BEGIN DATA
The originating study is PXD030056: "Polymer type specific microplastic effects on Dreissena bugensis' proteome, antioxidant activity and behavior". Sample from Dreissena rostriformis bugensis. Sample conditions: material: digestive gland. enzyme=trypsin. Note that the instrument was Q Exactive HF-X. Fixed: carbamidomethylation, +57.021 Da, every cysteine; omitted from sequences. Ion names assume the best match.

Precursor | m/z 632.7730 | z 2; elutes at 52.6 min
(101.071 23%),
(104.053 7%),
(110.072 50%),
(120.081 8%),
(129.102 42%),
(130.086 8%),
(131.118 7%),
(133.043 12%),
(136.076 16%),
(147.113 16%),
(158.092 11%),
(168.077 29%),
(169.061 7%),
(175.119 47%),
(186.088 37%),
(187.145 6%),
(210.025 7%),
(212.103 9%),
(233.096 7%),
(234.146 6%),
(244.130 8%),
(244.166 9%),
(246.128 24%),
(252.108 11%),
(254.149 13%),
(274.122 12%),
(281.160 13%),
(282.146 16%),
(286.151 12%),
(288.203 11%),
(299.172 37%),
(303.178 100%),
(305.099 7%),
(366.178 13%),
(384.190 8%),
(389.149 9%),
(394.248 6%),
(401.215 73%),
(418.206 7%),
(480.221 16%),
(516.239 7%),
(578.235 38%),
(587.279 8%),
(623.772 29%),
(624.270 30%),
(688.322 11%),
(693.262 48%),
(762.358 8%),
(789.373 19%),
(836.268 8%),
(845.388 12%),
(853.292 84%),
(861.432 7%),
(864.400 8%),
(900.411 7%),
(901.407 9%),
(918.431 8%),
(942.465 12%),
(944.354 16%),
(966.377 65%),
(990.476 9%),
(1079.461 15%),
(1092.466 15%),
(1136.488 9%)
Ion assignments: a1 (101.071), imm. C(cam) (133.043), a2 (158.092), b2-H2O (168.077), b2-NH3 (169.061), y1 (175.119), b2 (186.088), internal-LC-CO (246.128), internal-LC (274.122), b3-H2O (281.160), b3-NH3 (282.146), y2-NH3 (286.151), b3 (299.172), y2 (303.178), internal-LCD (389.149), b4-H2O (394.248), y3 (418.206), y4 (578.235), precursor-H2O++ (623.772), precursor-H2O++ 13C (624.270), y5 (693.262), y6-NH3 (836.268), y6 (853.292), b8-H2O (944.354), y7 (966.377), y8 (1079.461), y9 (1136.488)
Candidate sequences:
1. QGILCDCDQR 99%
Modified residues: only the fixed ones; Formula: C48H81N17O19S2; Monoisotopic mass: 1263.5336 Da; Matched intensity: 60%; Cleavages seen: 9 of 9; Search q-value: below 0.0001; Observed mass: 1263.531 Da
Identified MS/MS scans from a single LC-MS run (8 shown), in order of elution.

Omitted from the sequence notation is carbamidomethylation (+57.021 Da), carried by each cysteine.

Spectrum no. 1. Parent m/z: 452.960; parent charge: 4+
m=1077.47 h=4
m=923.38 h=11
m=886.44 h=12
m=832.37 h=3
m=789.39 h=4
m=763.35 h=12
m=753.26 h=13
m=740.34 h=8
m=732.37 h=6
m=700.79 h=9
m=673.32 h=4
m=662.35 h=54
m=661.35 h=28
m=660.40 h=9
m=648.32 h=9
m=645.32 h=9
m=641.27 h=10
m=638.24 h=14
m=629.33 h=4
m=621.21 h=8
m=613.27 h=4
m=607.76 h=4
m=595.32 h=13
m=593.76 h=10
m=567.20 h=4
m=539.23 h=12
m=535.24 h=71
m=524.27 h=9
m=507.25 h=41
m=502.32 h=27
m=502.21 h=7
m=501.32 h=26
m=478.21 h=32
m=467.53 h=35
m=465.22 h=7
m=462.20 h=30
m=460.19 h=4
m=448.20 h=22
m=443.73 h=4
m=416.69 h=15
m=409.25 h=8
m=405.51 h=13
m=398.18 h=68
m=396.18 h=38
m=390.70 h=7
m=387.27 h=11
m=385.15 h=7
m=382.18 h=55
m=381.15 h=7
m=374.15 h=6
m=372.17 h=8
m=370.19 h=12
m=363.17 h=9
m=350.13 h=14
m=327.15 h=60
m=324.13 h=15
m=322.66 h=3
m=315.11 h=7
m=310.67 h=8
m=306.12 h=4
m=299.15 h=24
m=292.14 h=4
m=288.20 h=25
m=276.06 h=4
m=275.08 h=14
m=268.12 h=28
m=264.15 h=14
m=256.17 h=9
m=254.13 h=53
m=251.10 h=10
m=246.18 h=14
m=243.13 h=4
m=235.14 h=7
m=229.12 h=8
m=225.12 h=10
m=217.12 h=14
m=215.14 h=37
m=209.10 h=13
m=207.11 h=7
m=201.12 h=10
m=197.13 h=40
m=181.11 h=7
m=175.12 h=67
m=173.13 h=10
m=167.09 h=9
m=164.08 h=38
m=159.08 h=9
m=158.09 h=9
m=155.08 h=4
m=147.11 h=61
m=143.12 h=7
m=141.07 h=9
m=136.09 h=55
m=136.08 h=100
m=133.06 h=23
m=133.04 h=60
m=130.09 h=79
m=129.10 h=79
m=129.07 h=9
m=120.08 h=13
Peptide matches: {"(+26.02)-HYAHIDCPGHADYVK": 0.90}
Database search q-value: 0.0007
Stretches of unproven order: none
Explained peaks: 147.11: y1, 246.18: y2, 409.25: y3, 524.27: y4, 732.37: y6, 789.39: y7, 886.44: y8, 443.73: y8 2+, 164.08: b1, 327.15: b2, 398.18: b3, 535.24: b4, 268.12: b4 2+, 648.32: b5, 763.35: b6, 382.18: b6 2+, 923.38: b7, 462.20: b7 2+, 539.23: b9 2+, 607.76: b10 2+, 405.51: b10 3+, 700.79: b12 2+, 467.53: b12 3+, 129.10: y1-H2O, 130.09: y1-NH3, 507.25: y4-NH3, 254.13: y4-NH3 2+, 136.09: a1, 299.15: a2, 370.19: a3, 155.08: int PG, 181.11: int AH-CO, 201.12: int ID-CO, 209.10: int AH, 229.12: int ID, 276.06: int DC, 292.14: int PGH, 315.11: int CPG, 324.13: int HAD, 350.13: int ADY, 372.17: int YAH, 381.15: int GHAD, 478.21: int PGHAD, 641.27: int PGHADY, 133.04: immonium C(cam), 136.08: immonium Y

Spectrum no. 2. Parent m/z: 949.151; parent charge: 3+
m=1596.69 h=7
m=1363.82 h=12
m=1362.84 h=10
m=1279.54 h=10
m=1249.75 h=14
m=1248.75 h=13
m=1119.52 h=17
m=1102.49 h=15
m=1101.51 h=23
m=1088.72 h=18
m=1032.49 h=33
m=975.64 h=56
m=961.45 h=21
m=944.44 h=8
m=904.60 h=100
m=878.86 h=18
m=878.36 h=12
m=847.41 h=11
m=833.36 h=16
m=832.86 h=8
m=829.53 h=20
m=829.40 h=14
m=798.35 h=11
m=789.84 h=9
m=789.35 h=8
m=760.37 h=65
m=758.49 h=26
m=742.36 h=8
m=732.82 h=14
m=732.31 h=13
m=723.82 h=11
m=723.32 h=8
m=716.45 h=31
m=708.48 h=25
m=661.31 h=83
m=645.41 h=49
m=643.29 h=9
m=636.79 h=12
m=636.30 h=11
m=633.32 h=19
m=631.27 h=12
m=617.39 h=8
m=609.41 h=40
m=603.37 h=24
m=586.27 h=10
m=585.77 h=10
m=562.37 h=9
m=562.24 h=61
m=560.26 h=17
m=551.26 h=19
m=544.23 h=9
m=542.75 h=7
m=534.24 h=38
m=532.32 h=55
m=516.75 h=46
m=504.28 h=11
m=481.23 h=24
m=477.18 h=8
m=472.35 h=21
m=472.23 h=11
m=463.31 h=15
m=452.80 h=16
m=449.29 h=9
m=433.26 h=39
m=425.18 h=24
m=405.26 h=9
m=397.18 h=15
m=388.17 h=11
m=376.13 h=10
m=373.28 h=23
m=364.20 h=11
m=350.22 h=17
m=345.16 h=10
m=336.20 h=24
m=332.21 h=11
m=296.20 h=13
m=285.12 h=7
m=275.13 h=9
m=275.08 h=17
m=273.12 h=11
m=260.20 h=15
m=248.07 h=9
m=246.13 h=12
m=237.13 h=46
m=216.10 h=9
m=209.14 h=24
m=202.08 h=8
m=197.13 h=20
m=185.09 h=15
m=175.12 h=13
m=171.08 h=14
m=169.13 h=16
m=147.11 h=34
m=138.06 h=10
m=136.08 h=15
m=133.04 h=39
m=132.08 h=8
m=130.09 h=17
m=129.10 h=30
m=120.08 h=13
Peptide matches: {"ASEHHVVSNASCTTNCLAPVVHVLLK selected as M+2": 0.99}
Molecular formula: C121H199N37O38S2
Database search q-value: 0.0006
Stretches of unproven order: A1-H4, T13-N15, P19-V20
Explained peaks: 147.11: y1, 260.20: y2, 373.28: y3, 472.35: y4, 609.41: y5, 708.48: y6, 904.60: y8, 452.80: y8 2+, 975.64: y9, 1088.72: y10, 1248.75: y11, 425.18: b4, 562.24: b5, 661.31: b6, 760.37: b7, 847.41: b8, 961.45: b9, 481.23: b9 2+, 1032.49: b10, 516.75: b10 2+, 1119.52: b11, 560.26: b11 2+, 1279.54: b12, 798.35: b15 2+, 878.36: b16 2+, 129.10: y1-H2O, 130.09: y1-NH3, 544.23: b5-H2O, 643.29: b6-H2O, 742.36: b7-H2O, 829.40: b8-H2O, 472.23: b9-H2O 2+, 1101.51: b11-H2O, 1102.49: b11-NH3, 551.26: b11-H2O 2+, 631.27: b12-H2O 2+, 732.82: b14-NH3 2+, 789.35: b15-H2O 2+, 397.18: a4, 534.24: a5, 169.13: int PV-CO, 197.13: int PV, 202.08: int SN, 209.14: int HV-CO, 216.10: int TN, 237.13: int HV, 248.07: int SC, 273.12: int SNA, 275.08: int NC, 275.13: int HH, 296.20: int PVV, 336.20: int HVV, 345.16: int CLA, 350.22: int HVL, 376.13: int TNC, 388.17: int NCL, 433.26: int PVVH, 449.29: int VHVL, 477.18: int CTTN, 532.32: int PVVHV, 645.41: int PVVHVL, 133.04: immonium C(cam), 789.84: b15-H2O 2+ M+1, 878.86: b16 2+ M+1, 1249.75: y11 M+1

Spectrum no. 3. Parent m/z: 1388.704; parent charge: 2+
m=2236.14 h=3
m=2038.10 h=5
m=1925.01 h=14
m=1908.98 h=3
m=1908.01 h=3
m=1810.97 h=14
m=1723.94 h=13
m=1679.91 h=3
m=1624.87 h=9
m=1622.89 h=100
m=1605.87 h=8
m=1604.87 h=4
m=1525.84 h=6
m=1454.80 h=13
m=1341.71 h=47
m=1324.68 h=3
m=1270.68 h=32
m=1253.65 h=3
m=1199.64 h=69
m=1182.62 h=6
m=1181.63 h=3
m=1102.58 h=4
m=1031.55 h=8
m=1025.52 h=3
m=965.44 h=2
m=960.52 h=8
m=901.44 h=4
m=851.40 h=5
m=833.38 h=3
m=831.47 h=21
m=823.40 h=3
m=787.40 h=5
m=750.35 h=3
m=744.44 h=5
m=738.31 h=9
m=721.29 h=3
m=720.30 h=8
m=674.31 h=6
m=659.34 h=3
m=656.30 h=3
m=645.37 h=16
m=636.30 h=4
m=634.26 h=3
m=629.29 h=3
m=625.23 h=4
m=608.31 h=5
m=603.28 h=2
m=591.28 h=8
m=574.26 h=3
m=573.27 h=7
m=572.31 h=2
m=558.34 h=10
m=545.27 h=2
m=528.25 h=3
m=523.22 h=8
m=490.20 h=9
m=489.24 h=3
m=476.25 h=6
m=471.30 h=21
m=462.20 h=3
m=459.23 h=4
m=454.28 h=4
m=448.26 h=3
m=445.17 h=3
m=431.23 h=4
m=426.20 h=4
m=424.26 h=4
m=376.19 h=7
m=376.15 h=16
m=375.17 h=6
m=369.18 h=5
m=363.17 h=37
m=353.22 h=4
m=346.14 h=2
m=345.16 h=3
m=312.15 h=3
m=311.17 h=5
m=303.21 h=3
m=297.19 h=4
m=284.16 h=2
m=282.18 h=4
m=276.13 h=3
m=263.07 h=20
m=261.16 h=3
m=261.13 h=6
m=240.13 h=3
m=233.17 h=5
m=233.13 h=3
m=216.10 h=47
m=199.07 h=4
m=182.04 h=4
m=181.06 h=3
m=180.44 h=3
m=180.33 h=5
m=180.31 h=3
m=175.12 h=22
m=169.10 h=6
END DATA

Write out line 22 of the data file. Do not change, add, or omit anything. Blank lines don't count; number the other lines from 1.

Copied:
(234.146 6%),